Candied Peel

Candied or Crystallized Peel
ingredient veg vegan
Home-made candied peel has a lot more flavour than that shop-bought nonsense, plus it gives you something to do with the family to fill up those empty boring days before Christmas, right?

I made my batch using a grapefruit, two oranges, two limes and two lemons, but you could use whatever combination you like. I think a mixture of two cups of water and two cups of sugar was enough to cover the peels and (with a few additions of extra water along the way) reduce to a thick syrup with little left when the peels were done.

Considering I only needed an ounce and a half for my Christmas mincemeat I ended up with an enormous amount of peel, probably a half pound. So once they're dried you'll need to find something to do with all your peels - shouldn't be too hard - they're pretty addictive for snacking on once you get going.

Makes a surprisingly large amount

Using a nice sharp knife cut the peel from the citrus fruits taking all the peel and pith, but as little of the fruit flesh as possible. Now you need to boil the skins until soft in several changes of water to soften the peel and leech away all the bitterness from the pith:

Put the peel in a large pot of cold water, bring it to the boil and simmer for 30 minutes. Do this three or four times until the pith doesn't taste bitter any more, and the peel is soft but not disintegrating.
It would be best to do this for each type of fruit in a separate pan, or to add the fruit at different stages of the boiling process according to its hardness.
I found that limes took the longest to soften, followed by orange, then lemon, then grapefruit.

Once the skins are nice and soft, carefully cut away any fruit flesh and trim excess pith away from the peel so you get reasonably fat tidy skins, then cut into strips about ¼" wide.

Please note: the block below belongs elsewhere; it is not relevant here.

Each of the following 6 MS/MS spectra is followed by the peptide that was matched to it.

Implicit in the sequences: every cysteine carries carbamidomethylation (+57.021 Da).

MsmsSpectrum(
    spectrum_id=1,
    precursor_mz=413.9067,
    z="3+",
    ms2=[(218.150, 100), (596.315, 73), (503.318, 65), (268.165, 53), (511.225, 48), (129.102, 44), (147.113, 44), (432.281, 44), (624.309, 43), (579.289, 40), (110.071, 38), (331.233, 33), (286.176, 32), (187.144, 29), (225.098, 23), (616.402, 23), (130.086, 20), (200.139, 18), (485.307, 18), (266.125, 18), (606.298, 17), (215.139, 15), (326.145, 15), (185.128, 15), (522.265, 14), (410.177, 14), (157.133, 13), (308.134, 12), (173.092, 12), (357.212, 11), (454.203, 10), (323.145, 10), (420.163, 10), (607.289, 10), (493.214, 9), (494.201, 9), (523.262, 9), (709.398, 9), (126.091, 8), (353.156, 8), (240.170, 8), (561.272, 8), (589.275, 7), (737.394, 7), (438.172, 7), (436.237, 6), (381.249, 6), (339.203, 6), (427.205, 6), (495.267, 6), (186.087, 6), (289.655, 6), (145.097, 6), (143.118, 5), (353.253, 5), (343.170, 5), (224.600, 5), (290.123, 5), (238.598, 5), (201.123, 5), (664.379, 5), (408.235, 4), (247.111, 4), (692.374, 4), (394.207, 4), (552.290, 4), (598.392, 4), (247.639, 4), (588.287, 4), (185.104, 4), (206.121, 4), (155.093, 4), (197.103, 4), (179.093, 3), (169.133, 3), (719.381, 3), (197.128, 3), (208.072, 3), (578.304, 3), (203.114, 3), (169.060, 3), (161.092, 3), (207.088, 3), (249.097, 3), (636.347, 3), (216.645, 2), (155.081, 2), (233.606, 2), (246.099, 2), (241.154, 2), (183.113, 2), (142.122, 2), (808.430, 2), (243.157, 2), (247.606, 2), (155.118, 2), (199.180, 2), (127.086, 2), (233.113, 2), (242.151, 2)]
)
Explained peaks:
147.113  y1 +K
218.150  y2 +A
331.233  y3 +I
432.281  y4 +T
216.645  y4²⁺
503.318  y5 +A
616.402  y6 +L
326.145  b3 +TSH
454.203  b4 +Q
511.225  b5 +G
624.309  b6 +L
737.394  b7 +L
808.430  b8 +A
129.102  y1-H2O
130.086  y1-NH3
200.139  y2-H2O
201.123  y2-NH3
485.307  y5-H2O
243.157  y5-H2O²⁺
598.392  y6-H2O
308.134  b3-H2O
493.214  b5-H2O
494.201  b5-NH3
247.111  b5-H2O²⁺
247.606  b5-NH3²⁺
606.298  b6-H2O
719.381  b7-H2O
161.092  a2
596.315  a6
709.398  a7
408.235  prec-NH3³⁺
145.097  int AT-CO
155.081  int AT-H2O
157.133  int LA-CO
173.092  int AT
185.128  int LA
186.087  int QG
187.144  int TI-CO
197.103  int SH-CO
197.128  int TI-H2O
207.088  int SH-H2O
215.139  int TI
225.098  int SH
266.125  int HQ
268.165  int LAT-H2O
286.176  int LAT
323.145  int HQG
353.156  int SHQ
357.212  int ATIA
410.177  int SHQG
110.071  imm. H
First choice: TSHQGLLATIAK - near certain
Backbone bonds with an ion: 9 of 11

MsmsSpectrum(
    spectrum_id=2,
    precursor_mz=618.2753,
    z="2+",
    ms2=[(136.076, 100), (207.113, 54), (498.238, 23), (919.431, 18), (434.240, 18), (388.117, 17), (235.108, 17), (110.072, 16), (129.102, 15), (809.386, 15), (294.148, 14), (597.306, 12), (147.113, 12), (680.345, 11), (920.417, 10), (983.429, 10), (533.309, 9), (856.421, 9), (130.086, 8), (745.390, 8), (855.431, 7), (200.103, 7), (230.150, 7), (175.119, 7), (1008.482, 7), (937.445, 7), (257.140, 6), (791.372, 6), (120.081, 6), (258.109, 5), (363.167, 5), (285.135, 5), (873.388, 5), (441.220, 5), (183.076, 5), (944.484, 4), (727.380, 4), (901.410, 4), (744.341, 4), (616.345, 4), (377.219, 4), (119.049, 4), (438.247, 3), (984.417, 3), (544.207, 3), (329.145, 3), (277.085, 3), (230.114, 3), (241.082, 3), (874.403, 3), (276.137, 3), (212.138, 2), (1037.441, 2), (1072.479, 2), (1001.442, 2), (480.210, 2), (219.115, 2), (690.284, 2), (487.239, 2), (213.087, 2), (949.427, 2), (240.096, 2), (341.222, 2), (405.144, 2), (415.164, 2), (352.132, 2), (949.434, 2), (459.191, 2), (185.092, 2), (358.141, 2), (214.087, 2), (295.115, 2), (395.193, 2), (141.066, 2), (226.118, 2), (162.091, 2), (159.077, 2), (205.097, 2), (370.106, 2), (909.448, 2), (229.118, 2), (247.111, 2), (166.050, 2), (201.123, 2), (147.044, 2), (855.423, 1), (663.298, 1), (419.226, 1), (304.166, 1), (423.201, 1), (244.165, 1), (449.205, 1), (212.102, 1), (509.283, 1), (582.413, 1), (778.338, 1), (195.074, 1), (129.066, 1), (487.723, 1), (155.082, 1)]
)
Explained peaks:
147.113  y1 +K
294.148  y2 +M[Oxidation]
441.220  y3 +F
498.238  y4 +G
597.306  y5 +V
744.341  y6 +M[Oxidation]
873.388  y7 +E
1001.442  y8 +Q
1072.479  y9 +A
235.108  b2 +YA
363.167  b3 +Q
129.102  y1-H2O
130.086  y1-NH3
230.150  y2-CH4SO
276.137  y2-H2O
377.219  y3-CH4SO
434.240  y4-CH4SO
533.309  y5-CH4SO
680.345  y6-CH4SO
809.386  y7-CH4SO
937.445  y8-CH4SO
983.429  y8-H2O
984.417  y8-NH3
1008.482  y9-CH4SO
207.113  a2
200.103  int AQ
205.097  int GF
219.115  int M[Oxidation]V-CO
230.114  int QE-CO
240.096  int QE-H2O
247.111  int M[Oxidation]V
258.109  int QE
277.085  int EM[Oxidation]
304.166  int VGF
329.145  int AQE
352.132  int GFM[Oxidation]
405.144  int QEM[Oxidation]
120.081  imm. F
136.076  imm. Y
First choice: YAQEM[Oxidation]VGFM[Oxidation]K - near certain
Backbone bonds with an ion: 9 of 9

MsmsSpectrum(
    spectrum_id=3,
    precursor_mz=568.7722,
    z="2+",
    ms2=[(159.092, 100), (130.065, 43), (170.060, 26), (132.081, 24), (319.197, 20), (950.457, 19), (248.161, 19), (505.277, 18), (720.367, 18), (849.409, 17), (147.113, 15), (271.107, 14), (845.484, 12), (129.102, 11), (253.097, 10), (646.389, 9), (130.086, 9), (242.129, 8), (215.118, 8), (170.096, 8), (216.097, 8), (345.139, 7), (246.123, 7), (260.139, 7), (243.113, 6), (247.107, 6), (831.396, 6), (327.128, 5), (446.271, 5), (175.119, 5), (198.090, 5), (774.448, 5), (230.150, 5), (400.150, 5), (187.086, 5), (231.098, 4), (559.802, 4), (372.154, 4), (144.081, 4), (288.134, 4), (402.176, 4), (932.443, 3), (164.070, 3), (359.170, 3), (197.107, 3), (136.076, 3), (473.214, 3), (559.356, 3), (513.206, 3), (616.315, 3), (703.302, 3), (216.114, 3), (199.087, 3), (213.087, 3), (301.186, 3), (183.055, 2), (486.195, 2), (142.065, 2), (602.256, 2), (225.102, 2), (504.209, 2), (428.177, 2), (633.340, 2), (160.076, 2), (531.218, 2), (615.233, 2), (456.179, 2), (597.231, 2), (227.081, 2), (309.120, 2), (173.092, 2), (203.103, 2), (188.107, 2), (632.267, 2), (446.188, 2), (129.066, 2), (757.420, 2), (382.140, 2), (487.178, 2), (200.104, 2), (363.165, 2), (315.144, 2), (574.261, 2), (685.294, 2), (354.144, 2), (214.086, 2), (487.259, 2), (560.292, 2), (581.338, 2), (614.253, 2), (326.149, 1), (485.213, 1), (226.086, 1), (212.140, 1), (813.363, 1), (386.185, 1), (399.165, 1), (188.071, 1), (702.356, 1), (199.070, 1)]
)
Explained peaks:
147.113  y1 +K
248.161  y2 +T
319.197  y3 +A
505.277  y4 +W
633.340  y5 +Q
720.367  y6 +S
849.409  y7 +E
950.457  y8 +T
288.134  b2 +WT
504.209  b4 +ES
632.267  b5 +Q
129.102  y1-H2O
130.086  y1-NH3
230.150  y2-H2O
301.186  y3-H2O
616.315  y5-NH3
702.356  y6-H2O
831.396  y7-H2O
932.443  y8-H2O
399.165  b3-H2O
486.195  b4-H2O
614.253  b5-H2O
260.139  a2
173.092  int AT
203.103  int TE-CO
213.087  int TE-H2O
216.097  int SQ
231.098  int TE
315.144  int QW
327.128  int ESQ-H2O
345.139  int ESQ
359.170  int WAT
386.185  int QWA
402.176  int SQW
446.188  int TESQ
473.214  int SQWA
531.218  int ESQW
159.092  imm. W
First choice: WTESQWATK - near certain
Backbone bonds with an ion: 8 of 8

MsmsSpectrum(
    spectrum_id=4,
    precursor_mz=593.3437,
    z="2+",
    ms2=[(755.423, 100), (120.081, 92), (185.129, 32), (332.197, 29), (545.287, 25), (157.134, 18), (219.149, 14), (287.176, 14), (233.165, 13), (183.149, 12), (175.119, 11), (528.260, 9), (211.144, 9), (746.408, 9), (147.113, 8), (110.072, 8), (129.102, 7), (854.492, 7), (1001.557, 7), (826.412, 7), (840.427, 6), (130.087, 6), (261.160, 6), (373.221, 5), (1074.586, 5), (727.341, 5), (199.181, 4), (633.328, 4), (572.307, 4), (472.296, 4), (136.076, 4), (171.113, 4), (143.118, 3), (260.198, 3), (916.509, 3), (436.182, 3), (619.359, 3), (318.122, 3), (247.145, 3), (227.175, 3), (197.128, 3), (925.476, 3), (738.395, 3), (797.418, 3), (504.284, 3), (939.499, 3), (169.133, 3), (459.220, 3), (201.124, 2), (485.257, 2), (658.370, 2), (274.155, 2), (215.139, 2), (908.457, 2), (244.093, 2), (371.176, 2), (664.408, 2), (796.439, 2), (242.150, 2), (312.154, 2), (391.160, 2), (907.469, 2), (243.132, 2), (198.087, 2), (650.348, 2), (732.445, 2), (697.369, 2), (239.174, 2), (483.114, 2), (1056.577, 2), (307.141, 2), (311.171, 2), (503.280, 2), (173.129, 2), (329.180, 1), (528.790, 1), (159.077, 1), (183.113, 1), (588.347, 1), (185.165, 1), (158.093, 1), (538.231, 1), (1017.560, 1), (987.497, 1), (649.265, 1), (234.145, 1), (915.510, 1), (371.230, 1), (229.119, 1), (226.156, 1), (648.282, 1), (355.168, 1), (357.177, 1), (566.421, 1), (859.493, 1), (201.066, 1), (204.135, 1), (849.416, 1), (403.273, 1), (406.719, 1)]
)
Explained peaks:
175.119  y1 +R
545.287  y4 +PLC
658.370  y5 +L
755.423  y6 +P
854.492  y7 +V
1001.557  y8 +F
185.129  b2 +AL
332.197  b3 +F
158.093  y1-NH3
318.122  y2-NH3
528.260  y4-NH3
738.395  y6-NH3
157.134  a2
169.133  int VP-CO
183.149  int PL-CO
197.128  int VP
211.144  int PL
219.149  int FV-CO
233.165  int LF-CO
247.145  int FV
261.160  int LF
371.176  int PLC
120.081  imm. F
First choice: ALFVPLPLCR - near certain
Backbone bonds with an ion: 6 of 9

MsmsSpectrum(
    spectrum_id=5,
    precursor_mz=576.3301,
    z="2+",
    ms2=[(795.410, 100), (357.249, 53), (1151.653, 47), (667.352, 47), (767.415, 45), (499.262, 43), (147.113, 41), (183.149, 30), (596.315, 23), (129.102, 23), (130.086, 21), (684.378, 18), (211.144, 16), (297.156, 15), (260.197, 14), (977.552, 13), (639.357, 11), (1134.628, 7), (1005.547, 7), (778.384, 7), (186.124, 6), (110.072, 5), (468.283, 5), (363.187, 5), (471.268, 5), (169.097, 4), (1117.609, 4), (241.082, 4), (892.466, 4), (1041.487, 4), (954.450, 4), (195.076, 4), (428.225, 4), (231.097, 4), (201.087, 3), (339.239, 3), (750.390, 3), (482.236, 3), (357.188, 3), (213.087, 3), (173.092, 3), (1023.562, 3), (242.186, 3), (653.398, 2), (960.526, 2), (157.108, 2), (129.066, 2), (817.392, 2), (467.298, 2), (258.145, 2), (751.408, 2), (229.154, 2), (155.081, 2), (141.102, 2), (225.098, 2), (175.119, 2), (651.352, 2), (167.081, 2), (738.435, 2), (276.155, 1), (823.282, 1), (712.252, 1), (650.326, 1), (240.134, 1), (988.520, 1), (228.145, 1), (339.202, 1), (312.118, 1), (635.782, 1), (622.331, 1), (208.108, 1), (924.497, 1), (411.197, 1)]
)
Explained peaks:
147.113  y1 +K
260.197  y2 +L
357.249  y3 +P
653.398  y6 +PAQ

Despite many recipes suggesting just using the peel with no pith attached: I think you'll end up with nothing except tough, leathery candy at the end.

Add to a large pot equal volumes of sugar and water or up to twice the volume of sugar to water to cover the peel and bring it to the boil.
When all the sugar has dissolved add the peels and simmer gently until they become translucent and the syrup has thickened or has been absorbed by the peels. This might take 45 minutes, or it might take hours.
Add more water if the pan dries out before the peels are ready.
Taste samples to check their consistency as you go but careful - they'll be hot!

When the peels are soft, translucent and nicely candied, lay them out on a rack to dry for an hour, then roll them in a generous amount of caster sugar in a large bowl to completely cover.
Lay them out to dry again for a day or so before packing them away.
The grapefruit seemed crystallize the most successfully, the orange peel was a bit tough, and the lime positively hard. Probably they could have done with more boiling.
I did wonder if it made any difference if the fruit is waxed - I found waxless lemons, but that didn't seem to be an option for the othere fruit.
To be honest I wasn't entirely happy - when they weren't a bit hard I thought my peels were still slightly bitter, but Flora liked them enough to take a massive box home. So they can't have been too bad!